Small companies often make the mistake of wanting to adopt the same approaches and practices as large companies. They want the brand and the infrastructure and the marketing, without first establishing their capacity to actually sell their product. No business, no matter how big or small, survives if it spends more on making and promoting its products than it will make on selling them. Big businesses can occasionally afford to make a loss on individual products because they have usually established that they can make money from selling other products. But small businesses do not have that luxury, and should never shoulder all that extra risk. Bailey was lucky. In the short term, she had access to a lot of support from friends and family. Having drafted the business plan herself, she went knocking on doors and asked every experienced businessperson she knew to read through it and tell her what they thought. She aimed to minimise her costs through extensive use of online marketing and by automating as many of her services as possible. Not wanting to lose business to copycats, she wanted to establish herself in lots of cities, as quickly as possible. She knew she would need to spend her modest funds on creating the website and installing commercial kitchens in each city, and opted to invest in technology to do much of the clerical and account-keeping work. Because orders were placed either online or over the phone, she was able to invoice in advance, and didn’t need to fuss around with chasing up payment. By investing in software, she was able to automate most of her back-office business processes and only employ people directly involved in providing services. However, the one hole in her plan was that she was planning to spend money before she made it. It turned out her costs very nearly prevented her from turning her funky idea into a successful venture. Like the vast majority of aspiring businesspeople, she’d focused on her prices without fully

Passion to Profit – the magazine of New Rural Industries Australia Issue 4 – 2011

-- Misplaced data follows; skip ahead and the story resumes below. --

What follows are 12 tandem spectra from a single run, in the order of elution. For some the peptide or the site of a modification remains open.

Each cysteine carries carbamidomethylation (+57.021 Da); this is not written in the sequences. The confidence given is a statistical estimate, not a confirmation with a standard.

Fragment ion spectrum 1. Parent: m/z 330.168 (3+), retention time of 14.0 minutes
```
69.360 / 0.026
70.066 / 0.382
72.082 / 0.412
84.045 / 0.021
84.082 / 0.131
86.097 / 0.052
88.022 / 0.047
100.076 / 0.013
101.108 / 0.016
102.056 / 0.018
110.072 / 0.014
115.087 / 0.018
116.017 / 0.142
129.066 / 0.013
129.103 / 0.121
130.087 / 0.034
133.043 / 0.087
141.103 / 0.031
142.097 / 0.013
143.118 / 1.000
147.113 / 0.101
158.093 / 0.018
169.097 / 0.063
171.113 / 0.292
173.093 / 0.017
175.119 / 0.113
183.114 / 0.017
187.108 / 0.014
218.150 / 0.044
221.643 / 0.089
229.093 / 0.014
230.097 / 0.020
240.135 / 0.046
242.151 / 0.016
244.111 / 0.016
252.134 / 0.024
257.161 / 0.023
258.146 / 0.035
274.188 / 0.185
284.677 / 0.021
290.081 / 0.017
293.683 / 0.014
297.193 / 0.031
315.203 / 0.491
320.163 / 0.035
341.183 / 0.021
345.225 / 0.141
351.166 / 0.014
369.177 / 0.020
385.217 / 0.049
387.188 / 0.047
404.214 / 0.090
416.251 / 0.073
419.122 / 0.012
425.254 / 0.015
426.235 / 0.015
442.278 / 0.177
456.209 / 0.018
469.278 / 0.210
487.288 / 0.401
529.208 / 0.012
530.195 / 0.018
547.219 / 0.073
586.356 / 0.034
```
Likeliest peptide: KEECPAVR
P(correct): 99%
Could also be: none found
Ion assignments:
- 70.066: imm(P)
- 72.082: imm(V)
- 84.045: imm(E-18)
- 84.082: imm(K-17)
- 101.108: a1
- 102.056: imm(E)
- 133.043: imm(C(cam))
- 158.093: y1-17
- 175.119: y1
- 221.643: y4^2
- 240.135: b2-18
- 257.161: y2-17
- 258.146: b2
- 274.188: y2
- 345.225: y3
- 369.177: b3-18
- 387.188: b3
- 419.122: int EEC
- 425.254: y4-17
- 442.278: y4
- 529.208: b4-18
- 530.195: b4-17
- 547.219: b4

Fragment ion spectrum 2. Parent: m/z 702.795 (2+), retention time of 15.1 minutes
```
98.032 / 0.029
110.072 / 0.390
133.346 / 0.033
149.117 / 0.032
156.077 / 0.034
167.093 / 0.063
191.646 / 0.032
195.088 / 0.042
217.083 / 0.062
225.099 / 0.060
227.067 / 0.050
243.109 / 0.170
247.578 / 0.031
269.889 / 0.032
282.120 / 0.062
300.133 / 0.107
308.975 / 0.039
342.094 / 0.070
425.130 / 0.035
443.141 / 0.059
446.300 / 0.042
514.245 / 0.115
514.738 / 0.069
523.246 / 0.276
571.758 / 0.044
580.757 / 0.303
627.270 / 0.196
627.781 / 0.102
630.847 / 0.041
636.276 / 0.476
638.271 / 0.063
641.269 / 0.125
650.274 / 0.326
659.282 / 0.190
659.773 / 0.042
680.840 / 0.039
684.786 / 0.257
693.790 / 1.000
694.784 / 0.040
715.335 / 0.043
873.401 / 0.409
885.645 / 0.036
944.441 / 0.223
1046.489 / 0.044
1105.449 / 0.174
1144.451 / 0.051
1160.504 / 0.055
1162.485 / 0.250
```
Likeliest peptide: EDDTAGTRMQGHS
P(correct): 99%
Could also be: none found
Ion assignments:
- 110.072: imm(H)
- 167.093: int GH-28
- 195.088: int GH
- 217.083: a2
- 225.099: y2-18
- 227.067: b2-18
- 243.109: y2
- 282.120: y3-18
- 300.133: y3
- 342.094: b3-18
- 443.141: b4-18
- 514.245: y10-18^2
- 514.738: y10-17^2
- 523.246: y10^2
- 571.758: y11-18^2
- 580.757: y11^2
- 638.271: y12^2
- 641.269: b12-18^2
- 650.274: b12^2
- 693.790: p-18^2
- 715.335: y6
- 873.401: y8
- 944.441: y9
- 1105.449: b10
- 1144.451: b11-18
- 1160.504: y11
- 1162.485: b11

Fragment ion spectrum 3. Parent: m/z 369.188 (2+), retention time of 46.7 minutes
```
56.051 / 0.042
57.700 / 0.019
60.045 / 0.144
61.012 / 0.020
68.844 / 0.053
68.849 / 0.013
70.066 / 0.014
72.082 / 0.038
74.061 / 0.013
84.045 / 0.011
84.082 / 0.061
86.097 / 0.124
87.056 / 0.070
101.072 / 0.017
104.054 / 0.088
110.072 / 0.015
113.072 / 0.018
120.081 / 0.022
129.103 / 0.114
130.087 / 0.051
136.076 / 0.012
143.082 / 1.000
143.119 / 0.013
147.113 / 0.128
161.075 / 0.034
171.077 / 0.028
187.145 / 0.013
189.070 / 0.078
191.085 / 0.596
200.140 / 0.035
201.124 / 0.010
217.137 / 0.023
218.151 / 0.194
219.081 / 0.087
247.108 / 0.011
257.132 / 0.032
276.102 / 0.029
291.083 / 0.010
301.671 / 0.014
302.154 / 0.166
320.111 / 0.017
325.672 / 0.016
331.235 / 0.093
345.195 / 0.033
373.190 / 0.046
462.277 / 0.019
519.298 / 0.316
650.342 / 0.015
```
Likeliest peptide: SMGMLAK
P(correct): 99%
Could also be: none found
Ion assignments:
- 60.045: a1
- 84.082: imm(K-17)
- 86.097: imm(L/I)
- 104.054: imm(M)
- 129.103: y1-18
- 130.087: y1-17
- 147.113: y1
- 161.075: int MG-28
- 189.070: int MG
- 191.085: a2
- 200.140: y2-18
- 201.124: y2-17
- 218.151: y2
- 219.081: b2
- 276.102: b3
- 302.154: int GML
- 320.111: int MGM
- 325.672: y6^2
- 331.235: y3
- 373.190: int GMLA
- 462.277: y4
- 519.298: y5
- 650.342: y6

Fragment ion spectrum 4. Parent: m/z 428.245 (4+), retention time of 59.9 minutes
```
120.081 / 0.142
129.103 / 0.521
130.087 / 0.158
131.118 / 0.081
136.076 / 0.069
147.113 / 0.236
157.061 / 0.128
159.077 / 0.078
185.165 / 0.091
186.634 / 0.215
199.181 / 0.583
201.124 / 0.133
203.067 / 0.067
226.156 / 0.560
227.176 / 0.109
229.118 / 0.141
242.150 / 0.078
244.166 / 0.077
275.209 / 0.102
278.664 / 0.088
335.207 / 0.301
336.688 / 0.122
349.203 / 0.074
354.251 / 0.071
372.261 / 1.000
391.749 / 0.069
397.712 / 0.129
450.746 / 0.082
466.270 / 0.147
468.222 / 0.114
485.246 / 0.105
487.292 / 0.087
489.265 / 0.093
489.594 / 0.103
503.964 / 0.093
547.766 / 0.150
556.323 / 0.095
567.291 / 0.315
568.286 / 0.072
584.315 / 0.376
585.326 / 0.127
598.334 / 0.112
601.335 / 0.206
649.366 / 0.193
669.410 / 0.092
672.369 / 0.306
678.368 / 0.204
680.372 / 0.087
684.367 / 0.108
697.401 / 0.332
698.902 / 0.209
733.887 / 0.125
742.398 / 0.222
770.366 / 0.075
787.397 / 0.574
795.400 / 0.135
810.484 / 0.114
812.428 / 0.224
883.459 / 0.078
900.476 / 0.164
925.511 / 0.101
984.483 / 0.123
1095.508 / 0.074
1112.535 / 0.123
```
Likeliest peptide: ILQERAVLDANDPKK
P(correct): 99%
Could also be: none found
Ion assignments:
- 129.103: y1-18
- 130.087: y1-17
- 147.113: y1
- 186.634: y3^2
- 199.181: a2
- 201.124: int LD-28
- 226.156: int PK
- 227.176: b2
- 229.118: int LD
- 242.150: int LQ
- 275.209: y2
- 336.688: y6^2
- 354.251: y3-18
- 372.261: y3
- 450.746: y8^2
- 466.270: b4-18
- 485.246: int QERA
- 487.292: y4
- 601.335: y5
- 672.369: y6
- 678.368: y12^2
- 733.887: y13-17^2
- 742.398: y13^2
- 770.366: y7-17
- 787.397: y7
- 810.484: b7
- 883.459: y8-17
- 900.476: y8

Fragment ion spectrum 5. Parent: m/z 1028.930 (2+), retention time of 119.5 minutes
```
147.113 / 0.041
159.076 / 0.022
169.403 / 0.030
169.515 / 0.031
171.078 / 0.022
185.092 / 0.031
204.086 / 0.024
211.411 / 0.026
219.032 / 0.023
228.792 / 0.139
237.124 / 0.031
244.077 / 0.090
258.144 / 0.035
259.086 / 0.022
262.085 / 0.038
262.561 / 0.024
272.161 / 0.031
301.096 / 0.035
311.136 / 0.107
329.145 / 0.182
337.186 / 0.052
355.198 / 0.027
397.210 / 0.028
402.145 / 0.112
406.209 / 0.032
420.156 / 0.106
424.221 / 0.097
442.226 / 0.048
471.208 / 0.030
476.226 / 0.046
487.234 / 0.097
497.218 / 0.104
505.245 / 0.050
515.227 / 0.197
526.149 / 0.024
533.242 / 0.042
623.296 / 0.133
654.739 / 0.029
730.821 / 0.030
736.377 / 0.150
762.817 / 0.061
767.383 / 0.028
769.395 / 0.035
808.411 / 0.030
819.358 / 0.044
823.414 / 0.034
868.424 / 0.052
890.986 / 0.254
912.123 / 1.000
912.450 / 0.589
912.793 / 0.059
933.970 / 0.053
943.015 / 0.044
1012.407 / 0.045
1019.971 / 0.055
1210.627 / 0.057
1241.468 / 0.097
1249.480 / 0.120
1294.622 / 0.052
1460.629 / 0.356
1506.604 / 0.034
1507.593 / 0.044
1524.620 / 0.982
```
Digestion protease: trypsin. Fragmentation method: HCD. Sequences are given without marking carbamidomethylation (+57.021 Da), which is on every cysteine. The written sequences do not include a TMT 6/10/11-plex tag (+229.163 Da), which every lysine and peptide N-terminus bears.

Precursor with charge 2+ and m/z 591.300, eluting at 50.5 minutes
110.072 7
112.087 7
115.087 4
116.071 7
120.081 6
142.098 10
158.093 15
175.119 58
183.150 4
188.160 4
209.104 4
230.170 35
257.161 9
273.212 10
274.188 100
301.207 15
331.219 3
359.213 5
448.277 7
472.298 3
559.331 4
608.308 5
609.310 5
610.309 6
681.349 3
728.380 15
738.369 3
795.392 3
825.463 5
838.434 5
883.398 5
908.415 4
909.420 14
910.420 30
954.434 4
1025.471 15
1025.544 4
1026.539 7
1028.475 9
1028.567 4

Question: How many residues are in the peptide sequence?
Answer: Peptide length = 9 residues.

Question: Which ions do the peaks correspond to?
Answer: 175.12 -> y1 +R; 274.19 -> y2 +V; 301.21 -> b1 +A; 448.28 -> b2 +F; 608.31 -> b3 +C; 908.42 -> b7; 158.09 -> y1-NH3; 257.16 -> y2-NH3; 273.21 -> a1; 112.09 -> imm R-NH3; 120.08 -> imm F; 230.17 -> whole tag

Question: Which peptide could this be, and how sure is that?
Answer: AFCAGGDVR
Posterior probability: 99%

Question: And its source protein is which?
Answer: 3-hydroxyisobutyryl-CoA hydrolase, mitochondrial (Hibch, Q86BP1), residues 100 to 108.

The one crucial piece of advice she received, as it turned out, came from her mother. ‘Would the business still make money if you doubled your costs?’ she asked, after reading through the business plan. ‘If not, you’d better be careful, because businesses fail when they can’t pay their bills.’ Although she had researched the cost of renting and fitting out the facilities she thought she’d need, Baker had forgotten to build in contingency plans or provide much wiggle room for unexpected holdups or regulatory requirements that might slow her business down. Because she’d planned to cover all her costs upfront, she faced a very real danger of losing her life savings due to a single unexpected cost. Luckily for her, she went back to her business plan and redid the numbers from scratch. Taking her mum’s advice, she doubled the costings and revised her pricing accordingly – and yes, the business could still make money. If you can see no other way around paying upfront for facilities, and no other way to find customers than actually developing your business, doubling your costs in your initial business plan is a way to build in wiggle room and focus your attention on the need to make sure every cent you spend on facilities will bring in customers with cold, hard cash. Doubling the costs in your business plan will enable you to adjust your estimates to a worst-casepossible scenario, rather than planning for a perfect run and discovering six months in that retail rents were higher than you initially thought, and being forced to close as a result.